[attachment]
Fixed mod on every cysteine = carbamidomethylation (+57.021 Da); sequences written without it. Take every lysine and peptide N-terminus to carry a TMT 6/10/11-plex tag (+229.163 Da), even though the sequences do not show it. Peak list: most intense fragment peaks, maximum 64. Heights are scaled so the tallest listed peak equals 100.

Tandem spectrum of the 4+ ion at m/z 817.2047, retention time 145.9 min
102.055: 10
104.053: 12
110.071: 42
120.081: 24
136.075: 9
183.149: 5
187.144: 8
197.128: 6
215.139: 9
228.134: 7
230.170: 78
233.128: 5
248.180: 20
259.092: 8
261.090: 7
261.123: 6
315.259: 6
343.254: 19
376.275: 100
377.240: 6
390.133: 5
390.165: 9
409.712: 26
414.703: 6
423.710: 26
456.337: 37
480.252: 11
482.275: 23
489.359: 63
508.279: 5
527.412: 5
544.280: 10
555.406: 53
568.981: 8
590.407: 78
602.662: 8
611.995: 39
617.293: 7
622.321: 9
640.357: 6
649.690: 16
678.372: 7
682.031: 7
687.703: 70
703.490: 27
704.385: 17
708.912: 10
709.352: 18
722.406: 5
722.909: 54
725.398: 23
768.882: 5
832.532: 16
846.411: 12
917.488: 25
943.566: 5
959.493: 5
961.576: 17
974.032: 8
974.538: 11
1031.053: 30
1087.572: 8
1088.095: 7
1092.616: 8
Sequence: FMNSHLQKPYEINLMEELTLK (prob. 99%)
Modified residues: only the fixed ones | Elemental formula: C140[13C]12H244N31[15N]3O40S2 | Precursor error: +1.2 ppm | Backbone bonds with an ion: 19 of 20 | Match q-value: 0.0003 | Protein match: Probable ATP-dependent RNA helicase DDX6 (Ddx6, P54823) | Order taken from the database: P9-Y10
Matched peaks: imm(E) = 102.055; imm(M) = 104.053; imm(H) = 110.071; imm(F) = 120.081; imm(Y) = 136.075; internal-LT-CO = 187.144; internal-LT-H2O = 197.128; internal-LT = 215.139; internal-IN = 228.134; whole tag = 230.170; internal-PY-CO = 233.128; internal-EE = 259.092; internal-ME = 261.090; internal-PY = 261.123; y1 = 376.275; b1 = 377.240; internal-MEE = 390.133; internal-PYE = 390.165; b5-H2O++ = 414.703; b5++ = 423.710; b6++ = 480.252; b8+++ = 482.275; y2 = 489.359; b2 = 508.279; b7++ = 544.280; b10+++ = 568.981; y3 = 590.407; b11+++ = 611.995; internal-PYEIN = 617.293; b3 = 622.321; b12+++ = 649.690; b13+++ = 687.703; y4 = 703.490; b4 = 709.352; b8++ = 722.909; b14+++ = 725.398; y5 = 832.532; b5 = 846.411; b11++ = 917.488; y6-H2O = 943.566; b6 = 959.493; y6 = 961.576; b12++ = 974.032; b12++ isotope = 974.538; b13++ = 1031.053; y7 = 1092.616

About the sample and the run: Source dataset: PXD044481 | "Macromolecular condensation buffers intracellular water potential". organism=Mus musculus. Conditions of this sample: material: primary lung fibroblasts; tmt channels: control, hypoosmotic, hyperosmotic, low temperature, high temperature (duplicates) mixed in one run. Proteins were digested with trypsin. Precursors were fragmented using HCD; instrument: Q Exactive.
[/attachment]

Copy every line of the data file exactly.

Fixed mod on every cysteine = carbamidomethylation (+57.021 Da); sequences written without it. Take every lysine and peptide N-terminus to carry a TMT 6/10/11-plex tag (+229.163 Da), even though the sequences do not show it. Peak list: most intense fragment peaks, maximum 64. Heights are scaled so the tallest listed peak equals 100.

Tandem spectrum of the 4+ ion at m/z 817.2047, retention time 145.9 min
102.055: 10
104.053: 12
110.071: 42
120.081: 24
136.075: 9
183.149: 5
187.144: 8
197.128: 6
215.139: 9
228.134: 7
230.170: 78
233.128: 5
248.180: 20
259.092: 8
261.090: 7
261.123: 6
315.259: 6
343.254: 19
376.275: 100
377.240: 6
390.133: 5
390.165: 9
409.712: 26
414.703: 6
423.710: 26
456.337: 37
480.252: 11
482.275: 23
489.359: 63
508.279: 5
527.412: 5
544.280: 10
555.406: 53
568.981: 8
590.407: 78
602.662: 8
611.995: 39
617.293: 7
622.321: 9
640.357: 6
649.690: 16
678.372: 7
682.031: 7
687.703: 70
703.490: 27
704.385: 17
708.912: 10
709.352: 18
722.406: 5
722.909: 54
725.398: 23
768.882: 5
832.532: 16
846.411: 12
917.488: 25
943.566: 5
959.493: 5
961.576: 17
974.032: 8
974.538: 11
1031.053: 30
1087.572: 8
1088.095: 7
1092.616: 8
Sequence: FMNSHLQKPYEINLMEELTLK (prob. 99%)
Modified residues: only the fixed ones | Elemental formula: C140[13C]12H244N31[15N]3O40S2 | Precursor error: +1.2 ppm | Backbone bonds with an ion: 19 of 20 | Match q-value: 0.0003 | Protein match: Probable ATP-dependent RNA helicase DDX6 (Ddx6, P54823) | Order taken from the database: P9-Y10
Matched peaks: imm(E) = 102.055; imm(M) = 104.053; imm(H) = 110.071; imm(F) = 120.081; imm(Y) = 136.075; internal-LT-CO = 187.144; internal-LT-H2O = 197.128; internal-LT = 215.139; internal-IN = 228.134; whole tag = 230.170; internal-PY-CO = 233.128; internal-EE = 259.092; internal-ME = 261.090; internal-PY = 261.123; y1 = 376.275; b1 = 377.240; internal-MEE = 390.133; internal-PYE = 390.165; b5-H2O++ = 414.703; b5++ = 423.710; b6++ = 480.252; b8+++ = 482.275; y2 = 489.359; b2 = 508.279; b7++ = 544.280; b10+++ = 568.981; y3 = 590.407; b11+++ = 611.995; internal-PYEIN = 617.293; b3 = 622.321; b12+++ = 649.690; b13+++ = 687.703; y4 = 703.490; b4 = 709.352; b8++ = 722.909; b14+++ = 725.398; y5 = 832.532; b5 = 846.411; b11++ = 917.488; y6-H2O = 943.566; b6 = 959.493; y6 = 961.576; b12++ = 974.032; b12++ isotope = 974.538; b13++ = 1031.053; y7 = 1092.616

About the sample and the run: Source dataset: PXD044481 | "Macromolecular condensation buffers intracellular water potential". organism=Mus musculus. Conditions of this sample: material: primary lung fibroblasts; tmt channels: control, hypoosmotic, hyperosmotic, low temperature, high temperature (duplicates) mixed in one run. Proteins were digested with trypsin. Precursors were fragmented using HCD; instrument: Q Exactive.